The Orders further fail to consider the owner's progress and on going plans to restore the premises to acceptable standard.

(Id. at 5.)

On July 18, 2008, HDW and Westbury filed a petition for judicial review in the 113th Judicial District Court of Harris County, Texas, requesting review of the Commission's order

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pursuant to Texas Gov't Code § 54.039. (Id. at 7.) Plaintiffs' petition for judicial review under Chapter 54 and 214 of the Texas Gov't Code stayed enforcement of the order pursuant to Chapter 10 §§ 10-372 and 10-394 of Houston's Code. In their amended petition, Plaintiffs alleged that the findings of the Commission lacked factual and legal support, and that the hearing had violated their substantive and procedural due process rights under the Fourteenth Amendment of the United States Constitution and the Texas Constitution. (Doc. 1-11 at 7.)

On January 7, 2010, Houston removed the case to this Court pursuant to 28 U.S.C. §§ 1331, 1343, and 1441. (Doc. 1.) Houston now moves for partial summary judgment on Plaintiffs' procedural and substantive due process claims. (Doc. 32 at 1-2.)

II. Standard of Review

A party moving for summary judgment must inform the court of the basis for the motion and identify those portions of the pleadings, depositions, answers to interrogatories, and admissions on file, together with the affidavits, if any, that show that there is no genuine issue as to any material fact and that the moving party is entitled to judgment as a matter of law. Fed. R. Civ. P. 56; Celotex Corp. v. Catrett, 477 U.S. 317, 325 (1986). The substantive law governing the suit identifies the essential elements of the claims at issue and therefore indicates which facts are material. Anderson v. Liberty Lobby, Inc., 477 U.S. 242, 248 (1986). The initial burden falls on the movant to identify areas essential to the nonmovant's claim in which there is an "absence of a genuine issue of material fact." Lincoln Gen. Ins. Co. v. Reyna, 401 F.3d 347, 349 (5th Cir. 2005). If the moving party fails to meet its initial burden, the motion must be denied, regardless of the adequacy of any response. Little v. Liquid Air Corp., 37 F.3d 1069, 1075 (5th Cir. 1994) (en banc). Moreover, if the party moving for summary judgment bears the burden of proof on an issue, either as a plaintiff or as a defendant asserting an affirmative defense, then that party must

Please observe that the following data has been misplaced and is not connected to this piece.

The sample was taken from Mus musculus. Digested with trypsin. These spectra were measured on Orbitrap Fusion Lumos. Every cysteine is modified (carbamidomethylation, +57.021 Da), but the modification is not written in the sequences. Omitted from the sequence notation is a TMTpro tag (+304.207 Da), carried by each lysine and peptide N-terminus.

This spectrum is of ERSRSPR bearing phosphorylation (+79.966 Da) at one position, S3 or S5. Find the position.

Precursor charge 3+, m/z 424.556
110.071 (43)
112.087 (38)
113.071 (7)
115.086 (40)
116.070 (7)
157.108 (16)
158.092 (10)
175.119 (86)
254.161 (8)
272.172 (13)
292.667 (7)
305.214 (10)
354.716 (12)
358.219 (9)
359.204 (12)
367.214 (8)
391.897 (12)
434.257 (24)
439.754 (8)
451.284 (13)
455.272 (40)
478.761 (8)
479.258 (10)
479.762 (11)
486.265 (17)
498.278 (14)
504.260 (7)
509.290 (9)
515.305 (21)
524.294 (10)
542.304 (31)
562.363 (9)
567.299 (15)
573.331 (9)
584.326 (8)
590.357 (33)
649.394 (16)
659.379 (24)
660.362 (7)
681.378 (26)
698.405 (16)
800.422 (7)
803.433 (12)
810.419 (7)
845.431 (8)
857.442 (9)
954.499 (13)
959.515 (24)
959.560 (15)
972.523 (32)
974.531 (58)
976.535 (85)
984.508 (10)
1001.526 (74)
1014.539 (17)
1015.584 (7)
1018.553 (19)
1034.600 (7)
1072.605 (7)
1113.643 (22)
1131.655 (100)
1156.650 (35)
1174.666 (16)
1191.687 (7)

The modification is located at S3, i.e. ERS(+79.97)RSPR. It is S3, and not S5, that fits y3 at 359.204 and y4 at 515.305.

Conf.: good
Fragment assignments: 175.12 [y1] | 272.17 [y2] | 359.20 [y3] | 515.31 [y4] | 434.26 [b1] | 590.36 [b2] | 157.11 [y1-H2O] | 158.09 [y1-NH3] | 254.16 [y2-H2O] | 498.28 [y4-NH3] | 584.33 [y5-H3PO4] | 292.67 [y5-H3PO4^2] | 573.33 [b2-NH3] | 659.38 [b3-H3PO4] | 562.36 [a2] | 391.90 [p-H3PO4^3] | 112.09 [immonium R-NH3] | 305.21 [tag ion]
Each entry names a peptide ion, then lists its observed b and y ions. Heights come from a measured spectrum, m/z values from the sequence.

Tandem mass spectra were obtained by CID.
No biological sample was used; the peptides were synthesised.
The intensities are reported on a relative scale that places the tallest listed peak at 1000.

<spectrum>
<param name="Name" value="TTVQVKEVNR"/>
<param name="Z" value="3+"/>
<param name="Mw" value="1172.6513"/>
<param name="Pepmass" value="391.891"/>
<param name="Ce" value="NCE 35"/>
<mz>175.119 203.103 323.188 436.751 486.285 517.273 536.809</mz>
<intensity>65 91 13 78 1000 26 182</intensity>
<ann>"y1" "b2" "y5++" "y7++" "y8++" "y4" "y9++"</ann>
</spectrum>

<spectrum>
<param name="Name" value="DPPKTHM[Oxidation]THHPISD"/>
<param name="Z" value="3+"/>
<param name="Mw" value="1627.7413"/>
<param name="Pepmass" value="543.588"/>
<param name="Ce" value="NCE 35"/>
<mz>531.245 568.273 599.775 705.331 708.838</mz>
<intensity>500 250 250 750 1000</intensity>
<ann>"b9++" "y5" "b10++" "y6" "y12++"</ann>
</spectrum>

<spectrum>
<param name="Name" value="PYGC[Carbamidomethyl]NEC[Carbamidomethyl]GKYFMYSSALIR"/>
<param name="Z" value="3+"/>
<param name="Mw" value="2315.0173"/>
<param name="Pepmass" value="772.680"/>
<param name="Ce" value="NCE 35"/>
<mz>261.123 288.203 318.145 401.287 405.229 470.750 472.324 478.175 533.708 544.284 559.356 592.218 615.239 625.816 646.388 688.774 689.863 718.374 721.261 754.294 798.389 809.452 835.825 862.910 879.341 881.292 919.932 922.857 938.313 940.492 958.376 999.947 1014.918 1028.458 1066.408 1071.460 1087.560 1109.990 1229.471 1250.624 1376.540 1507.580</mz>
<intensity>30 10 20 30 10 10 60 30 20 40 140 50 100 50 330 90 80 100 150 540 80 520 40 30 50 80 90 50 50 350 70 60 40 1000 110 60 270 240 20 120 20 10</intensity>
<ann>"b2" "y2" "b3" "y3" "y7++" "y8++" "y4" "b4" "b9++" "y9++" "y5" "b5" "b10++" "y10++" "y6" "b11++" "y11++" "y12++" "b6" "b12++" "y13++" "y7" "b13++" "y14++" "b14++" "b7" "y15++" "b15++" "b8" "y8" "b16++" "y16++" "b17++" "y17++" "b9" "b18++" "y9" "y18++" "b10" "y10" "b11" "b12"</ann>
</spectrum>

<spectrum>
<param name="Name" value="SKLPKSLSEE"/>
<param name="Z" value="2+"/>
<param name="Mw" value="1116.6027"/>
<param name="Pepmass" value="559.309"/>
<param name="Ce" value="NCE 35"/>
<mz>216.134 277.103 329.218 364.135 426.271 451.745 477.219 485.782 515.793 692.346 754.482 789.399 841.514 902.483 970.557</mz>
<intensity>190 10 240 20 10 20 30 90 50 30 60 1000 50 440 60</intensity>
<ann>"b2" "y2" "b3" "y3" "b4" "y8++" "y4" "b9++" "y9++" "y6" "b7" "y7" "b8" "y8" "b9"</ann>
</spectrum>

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establish that no dispute of material fact exists regarding all of the essential elements of the claim or defense to warrant judgment in his favor. Fontenot v. Upjohn, 780 F.2d 1190, 1194 (5th Cir. 1986) (the movant with the burden of proof "must establish beyond peradventure all of the essential elements of the claim or defense to warrant judgment in his favor") (emphasis in original).

Once the movant meets its burden, however, the nonmovant must direct the court's attention to evidence in the record sufficient to establish that there is a genuine issue of material fact for trial. Celotex, 477 U.S. at 323-24. The nonmoving party "must do more than simply show that there is some metaphysical doubt as to the material facts." Matsushita Electric Indust. Co., Ltd. v. Zenith Radio Corp., 475 U.S. 574, 586 (1986) (citing U.S. v. Diebold, Inc., 369 U.S. 654, 655 (1962)). Instead, the nonmoving party must produce evidence upon which a jury could reasonably base a verdict in its favor. Anderson, 477 U.S. at 248; see also DIRECTV Inc. v....